Kathmandu, Nepal – The birthplace of Lord Buddha in Nepal, a mountain revered as the centre of the universe in Tibet, long-standing monasteries in Bhutan, and majestic alpine lakes blessed by holy men in India are among the many sacred natural sites in the Eastern Himalayas that have been preserved by traditional belief systems that place a high value on nature, a new WWF report shows.
The High Ground: Sacred natural sites, bio-cultural diversity and climate change in the Eastern Himalayas looks at different examples of how sacred places, beliefs and practices in the Himalayas can aid efforts to conserve places of value in the face of modern-day threats including climate change and the unrelenting pressure human demands place on the planet.
“The Eastern Himalayas is one of the most beautiful and fascinating places on our planet. Its biodiversity and its cultural richness are to be celebrated, and cherished. Nature and culture are intimately linked in the Himalayas – particularly through the deep reverence that the region’s faiths hold for the natural world,” said WWF International’s Director General Jim Leape.
Examining the natural wealth of holy sites
Surveys in India, Nepal, China’s Tibet Autonomous Region and Bhutan reveal that many sacred natural sites (SNS) across the Eastern Himalayas are unusually rich in biodiversity, with high concentrations of rare plant and animal species found in groves and many other areas.
The sacred landscape surrounding Mount Kailash, one of Tibet’s most holy places, houses incredible biodiversity and provides habitat for large numbers of endemic and endangered species including endangered snow leopards and the Tibetan wild ass. Rare flora and fauna also take root here, nurtured by the headwaters of 4 majors rivers1 that provide the livelihood for millions of people that live downstream.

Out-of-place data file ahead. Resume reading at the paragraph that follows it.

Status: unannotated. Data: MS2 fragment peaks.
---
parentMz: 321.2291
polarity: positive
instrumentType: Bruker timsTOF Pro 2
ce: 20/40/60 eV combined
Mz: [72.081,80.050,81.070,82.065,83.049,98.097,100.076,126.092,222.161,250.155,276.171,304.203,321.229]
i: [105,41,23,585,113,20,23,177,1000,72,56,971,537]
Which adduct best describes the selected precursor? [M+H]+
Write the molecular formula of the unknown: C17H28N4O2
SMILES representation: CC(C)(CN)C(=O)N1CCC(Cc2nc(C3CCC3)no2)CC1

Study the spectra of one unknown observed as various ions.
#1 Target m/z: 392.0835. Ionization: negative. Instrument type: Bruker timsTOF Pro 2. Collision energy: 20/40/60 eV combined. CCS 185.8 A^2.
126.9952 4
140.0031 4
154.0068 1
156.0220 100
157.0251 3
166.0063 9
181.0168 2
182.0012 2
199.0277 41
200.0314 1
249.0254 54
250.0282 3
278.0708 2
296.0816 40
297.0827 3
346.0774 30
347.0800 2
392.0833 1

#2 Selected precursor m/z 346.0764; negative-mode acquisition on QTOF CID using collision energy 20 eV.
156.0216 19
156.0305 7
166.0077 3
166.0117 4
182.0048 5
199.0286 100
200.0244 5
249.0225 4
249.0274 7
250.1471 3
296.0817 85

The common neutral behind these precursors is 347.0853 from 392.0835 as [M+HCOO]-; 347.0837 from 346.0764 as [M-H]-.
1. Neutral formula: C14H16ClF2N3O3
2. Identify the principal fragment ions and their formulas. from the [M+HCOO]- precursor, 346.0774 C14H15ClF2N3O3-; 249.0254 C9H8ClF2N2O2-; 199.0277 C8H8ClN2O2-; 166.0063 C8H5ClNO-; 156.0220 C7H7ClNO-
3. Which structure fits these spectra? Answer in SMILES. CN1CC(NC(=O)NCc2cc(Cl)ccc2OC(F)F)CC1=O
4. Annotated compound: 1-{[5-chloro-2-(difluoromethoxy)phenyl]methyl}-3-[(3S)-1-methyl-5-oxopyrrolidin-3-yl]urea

Tariq Aziz, Leader of WWF’s Living Himalayas Initiative, says that combination of traditional beliefs and the application of government-backed modern transboundary climate adaptation frameworks also play a significant role in preserving the Eastern Himalaya’s fragile environment:
“The near-pristine state of sacred sites in East Himalayan landscapes is a testament to how sacred places, beliefs and practices can aid conservation efforts. But frameworks that allow regional governments and civil society to work together offer an added edge that will help stem the impacts of climate change,” Mr. Aziz said.
Mr. Aziz added that the current status of Lumbini, Nepal – the birthplace of the Gautama Buddha, founder of Buddhism – is an excellent example of how long-standing reverence and modern protection plans can work hand-in-hand to preserve sacred sites’ original character.
The other side of the mountain
Although equally revered, it is a totally different story for Bhutan’s prized Punakha Dzong. Located 77km from Thimphu, the national capital, the Dzong and surrounding landscape have been hit hard by climate change.
Built in 1638, the Punakha Dzong and surrounding area has been hit by three disastrous Glacial Lake Outburst Floods (GLOFs) in the past 60 years. These often-deadly flash floods are occurring with increasing frequency as temperatures rise across the Eastern Himalayas due to global warming.
GLOFs occur when increased water volumes or avalanches break the banks of glacial lakes apart, and can cause serious loss of life and property downstream, as well as the destruction of valuable forests, farms and infrastructure.
“Of all the threats to the region’s nature and culture, perhaps the most pervasive and difficult to tackle is that of climate change. WWF is working in partnership with the governments in the region to highlight the immediate threats posed by a rapidly changing climate. We believe that the leaders of communities – many of whom are already engaged in combating climate change at a local level – could also do much to advance the discussions and action at a global scale,” said Mr. Leape.
“Preserving these sites helps build public opinion in favour of nature conservation, and conveys an important message to decision makers on the need to secure key landscape features,” he added. – www.wwf.org.za